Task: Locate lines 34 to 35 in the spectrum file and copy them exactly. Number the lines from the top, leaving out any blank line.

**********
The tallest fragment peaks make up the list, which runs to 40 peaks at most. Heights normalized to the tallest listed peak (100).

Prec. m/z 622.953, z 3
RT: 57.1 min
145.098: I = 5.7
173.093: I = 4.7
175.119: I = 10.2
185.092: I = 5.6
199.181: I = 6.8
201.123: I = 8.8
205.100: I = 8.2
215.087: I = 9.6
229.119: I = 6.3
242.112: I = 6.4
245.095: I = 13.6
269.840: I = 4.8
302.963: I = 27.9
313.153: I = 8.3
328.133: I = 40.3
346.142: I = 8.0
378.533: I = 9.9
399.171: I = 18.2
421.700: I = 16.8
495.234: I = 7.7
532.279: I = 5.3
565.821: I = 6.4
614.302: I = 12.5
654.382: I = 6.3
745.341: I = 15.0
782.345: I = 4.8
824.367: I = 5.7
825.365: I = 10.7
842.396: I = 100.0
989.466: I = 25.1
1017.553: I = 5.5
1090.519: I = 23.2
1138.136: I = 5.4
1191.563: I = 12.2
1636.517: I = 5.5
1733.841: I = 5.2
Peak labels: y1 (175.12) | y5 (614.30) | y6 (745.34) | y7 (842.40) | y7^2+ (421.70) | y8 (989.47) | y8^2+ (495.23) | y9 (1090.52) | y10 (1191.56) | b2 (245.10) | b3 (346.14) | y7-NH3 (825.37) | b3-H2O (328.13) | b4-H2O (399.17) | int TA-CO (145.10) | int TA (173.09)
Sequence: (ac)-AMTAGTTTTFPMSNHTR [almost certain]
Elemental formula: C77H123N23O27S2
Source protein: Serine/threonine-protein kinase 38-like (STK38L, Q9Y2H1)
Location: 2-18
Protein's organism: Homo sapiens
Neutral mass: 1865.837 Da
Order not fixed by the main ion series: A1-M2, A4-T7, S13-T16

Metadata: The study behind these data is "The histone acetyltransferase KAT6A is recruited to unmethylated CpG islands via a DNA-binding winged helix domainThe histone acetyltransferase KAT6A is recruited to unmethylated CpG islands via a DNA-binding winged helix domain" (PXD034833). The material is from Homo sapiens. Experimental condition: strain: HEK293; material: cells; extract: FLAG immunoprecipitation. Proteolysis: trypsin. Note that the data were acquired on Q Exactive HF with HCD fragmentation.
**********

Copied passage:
1017.553: I = 5.5
1090.519: I = 23.2